Saturday, May 24: Sunny Santa Fe

The weather on the trip has not been kind to us – cold and blustery, rain and snow. Until yesterday. And today is sunny, mid-70s and simply beautiful. We’ve been outside more or less since 11:00 this morning (1), save for time spent inside various shops and galleries.

Shopping on the sidewalk, May 2019

Because of the weather, and it being Memorial Day Weekend, downtown Santa Fe was hopping. In addition to the stores, there are entire blocks of sidewalk vendors selling jewelry and other handicrafts.

Which of these people are really having fun?, May 2019

One of my favorite things to do in places like this is people watch. There are no end to the situations you see, and to the stories you can make up about the people. All of the stories are wrong, of course, but it’s fun nonetheless. Riding around the city in that cramped sightseeing vehicle looks like torture to me, but that’s just one man’s opinion. A hug and a kiss, or riding the Harley on a sunny desert day could be fun.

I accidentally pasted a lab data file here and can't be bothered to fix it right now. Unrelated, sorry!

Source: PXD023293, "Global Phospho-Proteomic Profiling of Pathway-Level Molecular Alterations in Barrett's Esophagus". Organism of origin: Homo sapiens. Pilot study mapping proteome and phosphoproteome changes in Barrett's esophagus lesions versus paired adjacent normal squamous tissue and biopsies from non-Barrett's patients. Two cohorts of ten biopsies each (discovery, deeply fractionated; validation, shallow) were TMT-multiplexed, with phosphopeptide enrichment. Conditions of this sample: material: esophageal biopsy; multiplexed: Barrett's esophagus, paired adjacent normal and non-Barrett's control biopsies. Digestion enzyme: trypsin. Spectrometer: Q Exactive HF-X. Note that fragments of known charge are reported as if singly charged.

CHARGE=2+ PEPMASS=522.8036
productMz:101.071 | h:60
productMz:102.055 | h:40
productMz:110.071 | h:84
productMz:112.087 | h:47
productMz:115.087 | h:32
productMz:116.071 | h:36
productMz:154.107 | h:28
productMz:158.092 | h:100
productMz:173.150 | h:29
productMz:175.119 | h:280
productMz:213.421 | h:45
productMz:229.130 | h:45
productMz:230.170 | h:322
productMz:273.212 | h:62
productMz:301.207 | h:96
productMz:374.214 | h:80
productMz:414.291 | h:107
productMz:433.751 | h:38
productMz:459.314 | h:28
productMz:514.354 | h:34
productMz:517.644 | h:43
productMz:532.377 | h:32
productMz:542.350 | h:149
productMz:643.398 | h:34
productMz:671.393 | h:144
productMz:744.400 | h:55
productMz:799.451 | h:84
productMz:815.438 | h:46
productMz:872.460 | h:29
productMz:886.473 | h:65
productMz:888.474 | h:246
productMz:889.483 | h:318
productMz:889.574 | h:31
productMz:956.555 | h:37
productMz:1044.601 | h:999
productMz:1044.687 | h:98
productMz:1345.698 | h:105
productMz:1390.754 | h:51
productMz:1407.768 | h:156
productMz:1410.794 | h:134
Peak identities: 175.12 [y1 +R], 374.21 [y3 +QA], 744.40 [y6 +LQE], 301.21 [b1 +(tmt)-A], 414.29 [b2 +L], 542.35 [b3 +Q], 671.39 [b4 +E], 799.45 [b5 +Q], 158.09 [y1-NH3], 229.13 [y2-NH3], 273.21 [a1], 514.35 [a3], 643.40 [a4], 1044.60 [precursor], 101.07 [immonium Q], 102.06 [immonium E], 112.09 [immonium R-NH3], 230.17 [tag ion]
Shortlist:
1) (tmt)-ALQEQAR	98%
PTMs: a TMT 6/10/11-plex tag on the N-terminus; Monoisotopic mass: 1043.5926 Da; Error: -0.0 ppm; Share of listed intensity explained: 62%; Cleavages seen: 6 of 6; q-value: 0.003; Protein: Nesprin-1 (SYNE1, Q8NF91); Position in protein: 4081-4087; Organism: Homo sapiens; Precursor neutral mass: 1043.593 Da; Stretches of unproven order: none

Seen on the street, May 2019

There are also architectural details around and sculptures on the street that are a feast for the eyes.

Mmm good, May 2019

We went back to Canyon Road and visited a number of art galleries, but they frown upon taking pictures.

Seriously jacked up,May 2019

Later in the early evening I was walking by the Plaza and observed another highly customized car circling the area, time after time. Like the low-rider in the picture above, these are really sculptures and not suitable for serious use as vehicles due to their extreme modifications. But some of them are quite impressive.

(1) I was out before 10:00, and Sally joined me later.

Friday, May 24: Back to Santa Fe

Our trip back to Santa Fe from Vermejo was much simpler than the other drives we’ve taken in New Mexico: 45 minutes out of the Vermejo River Valley, and then 2:15 straight down I-25 to Santa Fe. I-25 runs along the western edge of the Great Plains and is lightly traveled, so I put the Caddy on cruise control at the speed limit (75) and, well, cruised.

Once in Santa Fe we dropped our bags at the the hotel and I went to return the car – we won’t be needing it this weekend in town.

Inn of The Anasazi, May 2019

We’re staying at the Inn of the Anasazi, located right off the central Plaza in Santa Fe. It’s very different than our other accommodations ; actually, all of our hotels have been very different from each other.

Holiday Inn Express (Alamogordo/White Sands) – your basic Holiday Inn; clean, a bit tired, excellent staff. I never actually took a picture there. Not even on my iPhone.

Inn of the Five Graces (Santa Fe) – exotic, colorful furnishings, large suite, attentive staff, but run as a hobby by the owner of a furniture store (1).